EM The Netherlands: High time for Europe to step up in defense of liberal values
Impressions of the EU Poort “Scenarios for a post-American Europe”, Dec 15, 2016
‘Europe has to step up urgently and engage in the defense of liberal values in a world which is scared, confused and increasingly polarized, and most likely abandoned by the US with more isolationist policies on the horizon after Trump’s election.’ This was one of the stark messages which The Guardian policy editor for Brexit and former Washington Bureau chief Dan Roberts shared with his audience in the EBN Urgency debate in Nieuwspoort on Thursday December 15.
The very animated debate set the tone for the crucial engagement with the great global transitions, which the EBN wishes to stimulate in the coming year. In the confusion after Brexit and the Italian referendum and in the leadup to crucial elections in several European member-states in 2017, the call for a vital rethink of Europe is growing louder by the day. Around the globe, we hear many voices urging a much more fundamental revisiting of the deeper causes of all the social unrest, uncertainty and malaise that also affect our continent. There are a wide variety of appeals to work much more energetically against isolationism and exclusion politics. In fact, the ‘Trump moment’ and ‘American retreat from the world’ according to some may also constitute a window of opportunity for the rest of the world to redraw its own positions and international relations, more independently of the American hegemon.
Dan Roberts gave a succinct analysis of the causes of Trump’s election and reflected on his recent transition back from the US to Europe. He commented on how Europe to outsiders, visitors and migrants still constituted a hugely attractive environment, for its organized communities, social safety nets, stable institutions and relative peace. But he emphasized that nothing should be taken for granted. Europe should free itself from its inward-looking anxiety, step up and relate more effectively to the changing world.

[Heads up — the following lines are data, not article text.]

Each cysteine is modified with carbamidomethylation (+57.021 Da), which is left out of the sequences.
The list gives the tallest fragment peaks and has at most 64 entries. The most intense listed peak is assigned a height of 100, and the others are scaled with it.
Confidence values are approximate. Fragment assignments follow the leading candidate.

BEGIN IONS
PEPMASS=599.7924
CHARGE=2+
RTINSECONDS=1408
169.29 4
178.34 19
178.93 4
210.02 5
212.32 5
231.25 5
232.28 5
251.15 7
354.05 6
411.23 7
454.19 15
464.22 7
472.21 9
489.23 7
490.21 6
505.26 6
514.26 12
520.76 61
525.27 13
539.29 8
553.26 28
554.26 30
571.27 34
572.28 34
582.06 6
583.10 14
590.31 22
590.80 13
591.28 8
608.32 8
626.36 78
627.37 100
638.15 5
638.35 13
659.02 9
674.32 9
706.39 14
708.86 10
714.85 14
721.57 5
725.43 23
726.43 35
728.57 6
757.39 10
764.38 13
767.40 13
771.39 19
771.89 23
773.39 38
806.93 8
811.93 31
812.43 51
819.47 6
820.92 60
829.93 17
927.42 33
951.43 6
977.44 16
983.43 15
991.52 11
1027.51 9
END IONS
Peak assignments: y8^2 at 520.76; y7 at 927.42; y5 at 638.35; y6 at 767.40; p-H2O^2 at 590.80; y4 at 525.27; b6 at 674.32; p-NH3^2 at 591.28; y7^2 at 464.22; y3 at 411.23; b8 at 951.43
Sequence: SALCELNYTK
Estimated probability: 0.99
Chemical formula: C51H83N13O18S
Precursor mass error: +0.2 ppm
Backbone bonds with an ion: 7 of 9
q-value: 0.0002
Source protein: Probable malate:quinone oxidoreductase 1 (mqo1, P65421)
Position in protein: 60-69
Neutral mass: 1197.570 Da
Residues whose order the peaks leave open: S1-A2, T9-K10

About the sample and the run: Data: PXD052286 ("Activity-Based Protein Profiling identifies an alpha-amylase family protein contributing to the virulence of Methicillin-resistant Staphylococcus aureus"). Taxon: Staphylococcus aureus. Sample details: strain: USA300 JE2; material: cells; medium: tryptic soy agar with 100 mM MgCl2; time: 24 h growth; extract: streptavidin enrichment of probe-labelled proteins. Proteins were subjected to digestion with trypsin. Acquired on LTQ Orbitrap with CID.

Wim Boonstra (Rabo bank) commented on the various ways in which European cooperation is currently under threat. High (youth) unemployment figures in many countries, in otherwise ageing societies, an unbalanced policy mix, with monetary policy losing its effectiveness, and little consensus in policy circles on how to move forward all undermine trust in the effectiveness of European cooperation. Better communication of the positive results of European integration is highly necessary, but not enough. Politicians should be fairer and stop abusing Europe, Boonstra maintained. He urged for safeguarding the internal market and the European freedoms, and a more pragmatic approach towards economic policy with more flexibility in times of recession. Boonstra made a plea for greater emphasis on how to increase the speed of reform in order to improve long-term growth potential and sustainability of public finance, improve labour market flexibility, access to quality education and social security to help people to adapt to change.
Kenyan former TV journalist and international relations lecturer Josh Maiyo approached the question of Europe’s new roles in the world from the perspective of the rapid geopolitical reshuffles, which are happening under our eyes. He commented in detail on the example of how China is stepping in the vacuum drawn by a too inward-looking Europe and an isolationist America. Maiyo – too – clamoured for Europe to regain a more significant role in promoting human rights and values, and fairer trade relations which could benefit the younger generations and development in Europe and Africa alike.